I now turn to the chamber's recommendations. Regardless of the preparations Irish agribusiness can make, the UK's departure from the EU will have a significant impact on the sector. This impact will likely be catastrophic if there is a no-deal, disorderly Brexit. Extracting the pertinent points from the chamber's policy papers, we make the following recommendations for the committee's consideration. The Government should advocate to the European Commission for the establishment of a Brexit mitigation fund in conjunction with temporary relaxation of state aid rules in sectors and regions most acutely impacted by Brexit. The chamber has seen at first hand the work of State agencies such as Bord Bia, Enterprise Ireland and the Food Safety Authority of Ireland in not only preparing their clients for the threats associated with Brexit but also assisting them to identify new opportunities that have been emerging. To its credit, since the Brexit referendum result, the Government has broadly increased the budgets of State agencies in addition to Brexit-specific initiatives. This must be maintained. In addition, Government supports should be simplified. The Government should work with business representative organisations, such as the chamber and the Irish Exporters Association, to review the grant process from application phase to reimbursement. State supports should also be open to all businesses exposed to the UK market, and the business and stakeholder organisations should be fully mobilised to ensure that businesses are aware of their eligibility for support. We also recommend that export certificates for agrifood exporters be simplified. As it stands, the export system administered by the HSE for food products of non-animal origin is inefficient and is frustrating exporters, which is leading to delays in exports. This is particularly relevant for agrifood exporters seeking new market access. A more streamlined system should be put in place to ensure that exporters are fully supported in their endeavours and not hindered by red tape. We have also recommended the introduction of a customs voucher scheme. To alleviate the burden I have described, the Government should introduce a simplified customs voucher scheme offering up to €5,000 in support to Irish companies that export to and import from the UK and which will be working with customs procedures possibly for the first time. We also recommend an increase in support for the regulatory enforcement agencies in Ireland, specifically the FSAI. Ireland's official controls of food will be under increased scrutiny and severely stretched in a post-Brexit world, regardless of the type of Brexit. Ensuring we have a robust, independent regulator capable of monitoring the safety, quality and origin of food produced in Ireland, food destined for export and, more importantly, imported food will be key to Ireland's future ability to market itself as the food island.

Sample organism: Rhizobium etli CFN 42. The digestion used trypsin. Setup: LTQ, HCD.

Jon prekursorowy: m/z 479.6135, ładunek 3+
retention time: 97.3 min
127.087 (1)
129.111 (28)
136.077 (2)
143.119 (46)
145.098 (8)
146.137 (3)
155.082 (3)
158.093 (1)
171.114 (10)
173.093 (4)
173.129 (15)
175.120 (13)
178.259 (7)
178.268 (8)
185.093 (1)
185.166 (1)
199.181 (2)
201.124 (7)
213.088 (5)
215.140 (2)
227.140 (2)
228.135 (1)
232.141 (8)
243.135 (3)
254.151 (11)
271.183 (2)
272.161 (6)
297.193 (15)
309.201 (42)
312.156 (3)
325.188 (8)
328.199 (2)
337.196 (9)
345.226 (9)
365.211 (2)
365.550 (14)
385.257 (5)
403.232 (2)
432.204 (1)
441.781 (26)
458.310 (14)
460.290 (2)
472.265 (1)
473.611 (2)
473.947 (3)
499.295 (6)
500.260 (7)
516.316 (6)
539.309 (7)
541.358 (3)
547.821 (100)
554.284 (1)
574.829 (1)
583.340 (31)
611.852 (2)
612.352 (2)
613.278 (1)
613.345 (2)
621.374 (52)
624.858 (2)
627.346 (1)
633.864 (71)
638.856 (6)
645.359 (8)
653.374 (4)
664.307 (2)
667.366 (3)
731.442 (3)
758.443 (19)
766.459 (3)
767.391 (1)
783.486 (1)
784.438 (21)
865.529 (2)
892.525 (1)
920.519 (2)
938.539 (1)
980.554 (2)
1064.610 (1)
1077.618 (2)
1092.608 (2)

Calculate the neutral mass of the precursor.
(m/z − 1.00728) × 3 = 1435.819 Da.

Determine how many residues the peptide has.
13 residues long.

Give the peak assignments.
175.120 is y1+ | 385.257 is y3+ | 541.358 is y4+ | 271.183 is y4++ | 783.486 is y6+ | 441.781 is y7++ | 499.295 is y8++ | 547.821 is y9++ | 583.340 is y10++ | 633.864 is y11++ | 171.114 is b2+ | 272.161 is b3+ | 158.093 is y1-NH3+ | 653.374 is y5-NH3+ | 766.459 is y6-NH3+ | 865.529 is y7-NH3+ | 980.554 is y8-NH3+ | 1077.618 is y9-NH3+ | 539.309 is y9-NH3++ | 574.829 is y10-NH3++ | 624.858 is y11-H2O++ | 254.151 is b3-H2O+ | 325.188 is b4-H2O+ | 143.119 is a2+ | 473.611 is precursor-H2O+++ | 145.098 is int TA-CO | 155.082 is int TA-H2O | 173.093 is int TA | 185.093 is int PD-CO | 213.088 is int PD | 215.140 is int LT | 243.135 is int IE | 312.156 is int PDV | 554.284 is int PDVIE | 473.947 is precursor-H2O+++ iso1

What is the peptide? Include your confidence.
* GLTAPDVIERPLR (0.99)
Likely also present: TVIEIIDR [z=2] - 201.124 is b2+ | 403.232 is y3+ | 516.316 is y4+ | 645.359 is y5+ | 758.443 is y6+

The chamber lobbied for the introduction for a loan scheme similar to the future growth loan scheme and therefore we welcomed the Minister’s announcement in budget 2019. Members believe that the interest rate applied should be 2.95%, the rate applied to the previous agribusiness loan scheme.
I congratulate the witnesses for their presentations. It is amazing how things can move on; when they began their presentation there was no movement and now there is significant movement. We could be out of date by the time we leave the room after the meeting.
The direction in which Brexit would go has been the topic of concern for businesses and communities for the last two and a half years. We might get some clarity today about the Border issue. Like the witnesses, I am also waiting for the detail and when we have that we will be better informed. As a business community, how prepared are we for what Brexit could bring? The Minister for Foreign Affairs and Trade has had four major events around the country in the last month and significant interaction with the business community. Many stakeholders were involved and they have been very well attended. Do the witnesses feel that the business community has interacted sufficiently and worked with their own businesses on the issues? There was reference to the €300 million in Brexit loans. Has there been engagement with the business community on the loan itself? Has it engaged with the process and brought forward proposals in order that companies can draw down that funding? Has the UK put in place financial supports or programmes to inform businesses and society that are similar to what has been put in place in Ireland in the past six or eight months? My view might be partial but while I have seen some interaction with business here, I have not seen it on the other side of the water. While a text has been somewhat agreed today, the political issues must still be played through in Westminster, which probably will be more problematic than the text itself. How prepared are our neighbours for a hard border? Are they ready, have they engaged and do they have the information and loans?